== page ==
CD133: a pentaspan transmembrane protein, has been used as a marker for identification of CSCs in PCa[75]. CD133 enriches the stem-cell properties, contributing to DTX resistance in PCa cell lines[76]. A recent study showed that the combination of DTX with a nanoplatform targeting CD133 exerts an antitumor effect in a xenograft model[77].

    CSC-associated pathways (NOTCH and Hedgehog): Cell lines with DTX resistance display enhanced activity of Notch and Hedgehog signaling[71,78]. Knockdown of Notch signaling has been shown to reverse DTX resistance in PCa[71,79]. Furthermore, Notch1 signaling promotes DTX resistance via regulating ABCC1 expression in PCa stem cells[80]. Inhibition of EGFR and Hedgehog signaling by gefitinib and cyclopamine improves the efficacy of DTX in PCa cell lines[81,82]. Recent studies have shown that the Notch pathway inhibitor PF-03084014 and Hedgehog pathway inhibitor GDC-0449 enhance anti-tumoric effects of DTX on PCa[83,84].

    Centrosome clustering

    Kinesins are motor proteins that hydrolyze ATP and move along microtubule filaments[85]. They are involved in several cellular processes, including that of cellular cargo transport and mitosis[86]. In addition, they have been associated with resistance to DTX treatment in solid tumors, including PCa[85]. KIF11 separates spindle poles of a mitotic cell by moving to the plus-ends of microtubules[87]. KIF11 inhibitors such as ispinesib and S-trityl-L-cysteine have anti-tumor activity in DTX-resistant PCa cell lines[88,89]. Kinesin family member C1 (KIFC1) is a minus end-directed motor protein that plays an essential role in centrosome clustering[85,90]. Previously, we showed that KIFC1 was associated with a poorer prognosis after radical prostatectomy or after DTX treatment in PCa[91]. Furthermore, KIFC1 inhibitor CW069 induces apoptosis and reverses the resistance to DTX in PCa cell lines[92].

    PI3K/AKT signaling

    The PI3K/AKT pathway regulates multiple cellular functions through important signaling pathways in cancer[93]. The expression of phosphorylated AKT (pAKT) is upregulated in more aggressive subtypes of prostate cancers due to the inactivation of PTEN[94]. AKT has also been directly linked to AR signaling, where the blockade of AR leads to activation of AKT[95], indicating that a reciprocal regulation relationship exists between AKT and AR. These findings suggest that the PI3K/AKT pathway may be a promising therapeutic target in CRPC. Furthermore, long-term ADT and DTX induce pAKT expression in patients with CRPC[96], indicating that the AKT pathway is involved in DTX resistance. Indeed, several studies have shown the potential of AKT/PI3K inhibition in CRPC. In vivo analysis has shown that the dual PI3K/mTOR inhibitor NVP-BEZ235 sensitizes DTX and has synergistic effect when administered together with DTX in CRPC[97]. A further preclinical study has reported that AKT inhibitor AZD5363 has a synergistic effect with DTX in patients with PIK3CA mutation and PTEN mutation[98,99].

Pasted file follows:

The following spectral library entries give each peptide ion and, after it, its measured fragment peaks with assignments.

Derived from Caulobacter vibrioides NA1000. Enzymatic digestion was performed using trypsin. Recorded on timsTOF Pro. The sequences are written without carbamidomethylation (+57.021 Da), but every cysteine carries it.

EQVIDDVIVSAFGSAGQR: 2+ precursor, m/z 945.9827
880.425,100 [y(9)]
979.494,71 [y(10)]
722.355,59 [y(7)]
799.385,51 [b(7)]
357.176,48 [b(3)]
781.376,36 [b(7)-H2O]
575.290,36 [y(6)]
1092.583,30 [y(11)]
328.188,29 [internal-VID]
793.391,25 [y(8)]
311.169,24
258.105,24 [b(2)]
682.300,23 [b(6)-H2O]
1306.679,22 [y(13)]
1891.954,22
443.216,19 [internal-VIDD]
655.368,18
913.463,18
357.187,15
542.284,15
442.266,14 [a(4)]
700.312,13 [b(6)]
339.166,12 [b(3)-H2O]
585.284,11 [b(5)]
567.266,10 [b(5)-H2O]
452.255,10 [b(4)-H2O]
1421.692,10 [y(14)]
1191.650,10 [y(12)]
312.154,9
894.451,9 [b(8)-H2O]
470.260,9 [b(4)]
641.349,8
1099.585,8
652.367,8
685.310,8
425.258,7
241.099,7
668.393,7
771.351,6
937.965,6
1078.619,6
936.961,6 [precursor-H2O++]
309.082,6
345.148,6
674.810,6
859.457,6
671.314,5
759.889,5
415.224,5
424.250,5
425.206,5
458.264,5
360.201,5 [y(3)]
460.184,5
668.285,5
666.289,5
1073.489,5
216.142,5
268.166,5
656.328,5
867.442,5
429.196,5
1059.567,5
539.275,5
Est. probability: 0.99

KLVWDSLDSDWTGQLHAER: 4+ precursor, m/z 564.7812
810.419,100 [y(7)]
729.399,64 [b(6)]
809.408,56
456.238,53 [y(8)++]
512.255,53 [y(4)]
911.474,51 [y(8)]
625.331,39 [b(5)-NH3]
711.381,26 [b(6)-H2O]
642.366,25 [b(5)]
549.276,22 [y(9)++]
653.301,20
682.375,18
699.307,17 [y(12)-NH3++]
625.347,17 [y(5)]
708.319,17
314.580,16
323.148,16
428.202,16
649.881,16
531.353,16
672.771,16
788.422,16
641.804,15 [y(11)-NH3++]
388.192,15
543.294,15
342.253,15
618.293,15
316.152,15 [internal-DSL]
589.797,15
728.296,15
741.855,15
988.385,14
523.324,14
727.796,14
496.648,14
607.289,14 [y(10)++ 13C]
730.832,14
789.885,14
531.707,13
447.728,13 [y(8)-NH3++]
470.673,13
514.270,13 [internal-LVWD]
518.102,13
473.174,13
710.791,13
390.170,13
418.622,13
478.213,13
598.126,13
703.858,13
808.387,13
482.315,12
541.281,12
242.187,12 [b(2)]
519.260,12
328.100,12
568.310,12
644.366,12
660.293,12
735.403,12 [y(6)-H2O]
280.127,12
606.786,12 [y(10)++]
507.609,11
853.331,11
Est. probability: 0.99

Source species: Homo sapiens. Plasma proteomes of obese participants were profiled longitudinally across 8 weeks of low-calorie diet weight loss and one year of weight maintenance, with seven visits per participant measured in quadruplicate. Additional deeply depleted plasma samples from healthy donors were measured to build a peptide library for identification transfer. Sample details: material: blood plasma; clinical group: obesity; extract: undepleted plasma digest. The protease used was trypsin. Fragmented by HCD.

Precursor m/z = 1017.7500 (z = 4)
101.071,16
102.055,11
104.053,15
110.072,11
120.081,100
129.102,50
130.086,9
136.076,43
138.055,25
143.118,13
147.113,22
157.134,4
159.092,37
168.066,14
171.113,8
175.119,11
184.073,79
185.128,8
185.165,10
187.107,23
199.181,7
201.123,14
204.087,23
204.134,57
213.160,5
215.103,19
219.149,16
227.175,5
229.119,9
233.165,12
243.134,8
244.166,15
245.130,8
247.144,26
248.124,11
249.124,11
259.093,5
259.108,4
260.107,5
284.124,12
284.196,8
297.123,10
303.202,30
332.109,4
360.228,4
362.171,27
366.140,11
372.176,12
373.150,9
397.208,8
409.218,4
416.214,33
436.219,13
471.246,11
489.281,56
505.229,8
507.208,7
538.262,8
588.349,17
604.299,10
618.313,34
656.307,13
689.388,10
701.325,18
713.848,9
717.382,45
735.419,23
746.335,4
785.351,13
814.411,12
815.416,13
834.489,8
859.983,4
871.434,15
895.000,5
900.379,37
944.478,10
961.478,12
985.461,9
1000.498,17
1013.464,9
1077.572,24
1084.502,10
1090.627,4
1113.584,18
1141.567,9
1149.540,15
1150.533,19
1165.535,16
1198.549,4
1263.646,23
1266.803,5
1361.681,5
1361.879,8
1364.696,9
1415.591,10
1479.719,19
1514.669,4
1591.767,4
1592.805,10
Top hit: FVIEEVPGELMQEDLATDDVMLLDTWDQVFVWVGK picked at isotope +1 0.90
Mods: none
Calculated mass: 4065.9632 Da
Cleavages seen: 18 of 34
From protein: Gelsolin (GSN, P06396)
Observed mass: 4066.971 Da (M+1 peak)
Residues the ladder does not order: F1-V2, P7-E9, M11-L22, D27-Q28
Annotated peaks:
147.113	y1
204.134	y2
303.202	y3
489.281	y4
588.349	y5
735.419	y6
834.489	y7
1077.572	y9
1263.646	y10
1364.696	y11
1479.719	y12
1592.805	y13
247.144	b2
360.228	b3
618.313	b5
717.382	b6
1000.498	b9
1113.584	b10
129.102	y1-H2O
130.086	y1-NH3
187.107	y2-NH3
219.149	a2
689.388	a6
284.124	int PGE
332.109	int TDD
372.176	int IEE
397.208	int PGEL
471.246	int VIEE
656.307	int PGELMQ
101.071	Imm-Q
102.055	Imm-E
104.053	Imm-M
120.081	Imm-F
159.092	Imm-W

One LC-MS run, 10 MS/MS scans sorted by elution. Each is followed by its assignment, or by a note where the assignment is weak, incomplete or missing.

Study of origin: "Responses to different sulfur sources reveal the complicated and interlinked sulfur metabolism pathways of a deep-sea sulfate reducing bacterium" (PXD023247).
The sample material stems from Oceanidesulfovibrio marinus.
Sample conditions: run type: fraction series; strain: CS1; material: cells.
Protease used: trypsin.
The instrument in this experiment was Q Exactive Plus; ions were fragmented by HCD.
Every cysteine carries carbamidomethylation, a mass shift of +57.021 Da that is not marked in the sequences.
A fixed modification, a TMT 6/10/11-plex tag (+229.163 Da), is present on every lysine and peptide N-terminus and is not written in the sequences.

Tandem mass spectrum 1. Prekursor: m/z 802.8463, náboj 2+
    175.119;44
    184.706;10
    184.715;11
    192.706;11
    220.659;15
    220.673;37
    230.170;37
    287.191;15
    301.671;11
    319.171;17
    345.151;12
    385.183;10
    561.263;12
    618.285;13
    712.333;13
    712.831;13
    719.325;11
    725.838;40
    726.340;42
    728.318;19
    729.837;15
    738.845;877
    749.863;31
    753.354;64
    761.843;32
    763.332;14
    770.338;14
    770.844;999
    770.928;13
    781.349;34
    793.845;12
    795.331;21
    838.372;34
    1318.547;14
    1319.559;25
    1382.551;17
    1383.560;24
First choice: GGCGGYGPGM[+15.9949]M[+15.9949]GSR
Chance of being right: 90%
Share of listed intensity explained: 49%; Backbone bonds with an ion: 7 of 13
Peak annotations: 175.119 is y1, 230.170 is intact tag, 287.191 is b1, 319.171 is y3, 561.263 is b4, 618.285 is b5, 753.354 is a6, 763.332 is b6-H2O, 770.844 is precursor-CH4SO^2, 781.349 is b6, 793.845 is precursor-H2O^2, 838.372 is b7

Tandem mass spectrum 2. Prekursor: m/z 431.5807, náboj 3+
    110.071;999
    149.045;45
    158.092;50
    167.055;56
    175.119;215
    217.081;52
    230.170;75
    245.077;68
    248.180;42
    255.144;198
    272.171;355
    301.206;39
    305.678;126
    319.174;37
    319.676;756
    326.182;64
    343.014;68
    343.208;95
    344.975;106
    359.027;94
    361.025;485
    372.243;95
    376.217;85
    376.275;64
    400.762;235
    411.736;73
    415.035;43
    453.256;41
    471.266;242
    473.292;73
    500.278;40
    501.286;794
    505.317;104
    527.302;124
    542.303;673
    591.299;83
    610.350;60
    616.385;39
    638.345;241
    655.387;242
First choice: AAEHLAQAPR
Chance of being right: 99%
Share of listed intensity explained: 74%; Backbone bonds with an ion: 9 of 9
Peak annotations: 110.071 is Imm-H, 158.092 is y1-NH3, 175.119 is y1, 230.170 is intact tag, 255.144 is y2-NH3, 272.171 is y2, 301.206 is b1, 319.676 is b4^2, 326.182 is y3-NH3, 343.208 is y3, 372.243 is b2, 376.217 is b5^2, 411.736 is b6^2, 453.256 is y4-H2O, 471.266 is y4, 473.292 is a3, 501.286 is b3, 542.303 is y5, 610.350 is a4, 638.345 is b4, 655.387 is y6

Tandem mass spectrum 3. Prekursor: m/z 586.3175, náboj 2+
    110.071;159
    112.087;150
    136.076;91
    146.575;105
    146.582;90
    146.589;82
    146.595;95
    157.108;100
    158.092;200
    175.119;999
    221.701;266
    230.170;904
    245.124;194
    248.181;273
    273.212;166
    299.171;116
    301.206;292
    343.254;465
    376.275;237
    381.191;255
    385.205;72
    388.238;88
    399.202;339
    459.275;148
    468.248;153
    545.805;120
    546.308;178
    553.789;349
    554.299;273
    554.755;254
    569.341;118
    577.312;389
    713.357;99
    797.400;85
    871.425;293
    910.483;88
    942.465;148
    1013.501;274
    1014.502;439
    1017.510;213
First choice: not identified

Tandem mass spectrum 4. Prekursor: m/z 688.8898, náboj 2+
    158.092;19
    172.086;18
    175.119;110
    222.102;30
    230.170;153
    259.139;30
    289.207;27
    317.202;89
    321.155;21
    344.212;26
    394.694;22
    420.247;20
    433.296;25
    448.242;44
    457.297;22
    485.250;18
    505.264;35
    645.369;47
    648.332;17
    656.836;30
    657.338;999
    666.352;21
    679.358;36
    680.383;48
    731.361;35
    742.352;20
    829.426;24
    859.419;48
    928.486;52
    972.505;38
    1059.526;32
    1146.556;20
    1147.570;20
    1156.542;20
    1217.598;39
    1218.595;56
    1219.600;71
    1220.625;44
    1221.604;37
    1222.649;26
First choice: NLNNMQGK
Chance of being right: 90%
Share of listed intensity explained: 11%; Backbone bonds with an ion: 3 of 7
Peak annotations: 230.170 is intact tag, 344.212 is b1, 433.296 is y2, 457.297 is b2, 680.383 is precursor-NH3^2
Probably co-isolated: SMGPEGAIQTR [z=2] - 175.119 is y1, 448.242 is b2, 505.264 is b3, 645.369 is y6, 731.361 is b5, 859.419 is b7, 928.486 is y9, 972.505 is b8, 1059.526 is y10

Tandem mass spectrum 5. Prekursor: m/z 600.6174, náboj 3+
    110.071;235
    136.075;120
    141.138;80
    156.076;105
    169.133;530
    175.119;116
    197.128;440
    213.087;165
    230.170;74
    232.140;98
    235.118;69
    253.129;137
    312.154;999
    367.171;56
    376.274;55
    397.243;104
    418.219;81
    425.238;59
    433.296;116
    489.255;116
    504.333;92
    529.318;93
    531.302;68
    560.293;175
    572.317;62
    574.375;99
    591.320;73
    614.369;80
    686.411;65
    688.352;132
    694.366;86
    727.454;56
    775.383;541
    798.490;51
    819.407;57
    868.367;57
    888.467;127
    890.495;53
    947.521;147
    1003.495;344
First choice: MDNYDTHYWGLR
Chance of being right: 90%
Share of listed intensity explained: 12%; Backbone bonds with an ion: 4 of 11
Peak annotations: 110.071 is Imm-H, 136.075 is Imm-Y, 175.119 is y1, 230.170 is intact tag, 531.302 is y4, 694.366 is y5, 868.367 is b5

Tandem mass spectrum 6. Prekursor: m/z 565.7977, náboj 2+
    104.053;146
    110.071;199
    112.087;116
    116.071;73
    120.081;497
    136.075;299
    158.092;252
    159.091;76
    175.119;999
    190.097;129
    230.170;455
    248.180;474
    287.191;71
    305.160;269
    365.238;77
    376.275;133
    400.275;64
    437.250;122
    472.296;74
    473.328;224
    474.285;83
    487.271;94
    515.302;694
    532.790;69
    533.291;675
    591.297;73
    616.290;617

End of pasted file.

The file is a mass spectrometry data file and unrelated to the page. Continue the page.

Biomarkers to predict docetaxel anti-tumor activity

    As we discover more about DTX resistance, it will become increasingly important to develop novel biomarkers for response to DTX, as well as patient monitoring strategies to stratify patients for treatment.

    Circulating tumor cells: CTCs are nucleated tumor cells that are released into the peripheral blood from epithelial tumors[100]. The role of CTCs as a prognostic marker in metastatic CRPC patients has been well studied[101]. Recent clinical trials have shown that a decrease in CTC count is associated with a favorable outcome in CRPC patients treated with DTX, indicating that the number of CTCs could serve as a prognostic tool for DTX treatment in metastatic CRPC[102]. Another recent trial has shown that the CTC count at the start of DTX therapy is an independent prognostic factor in metastatic CRPC treated with DTX. Patients with a low CTC count exhibit a more favorable outcome than those with a high CTC count[103].

    Cell free DNA: Apoptotic cells have the potential to release cell-free fragments of DNA (cfDNA) into the bloodstream[104]. A retrospective study has shown that the concentration of cfDNA orior to therapy is an independent prognostic marker for response to DTX in CRPC. Patients with low cfDNA concentration demonstrate a more favorable outcome than those with high cfDNA concentration[105]. Further studies have supported the concentration of cfDNA as a predictive biomarker of DTX response. The recent FIRSTANA clinical study has shown that a decline in the concentration of cfDNA during the cycles of taxane including DTX correlated with a favorable response[106]. Therefore, cfDNA may be of utility in selecting CRPC patients who may benefit from taxane-based chemotherapy.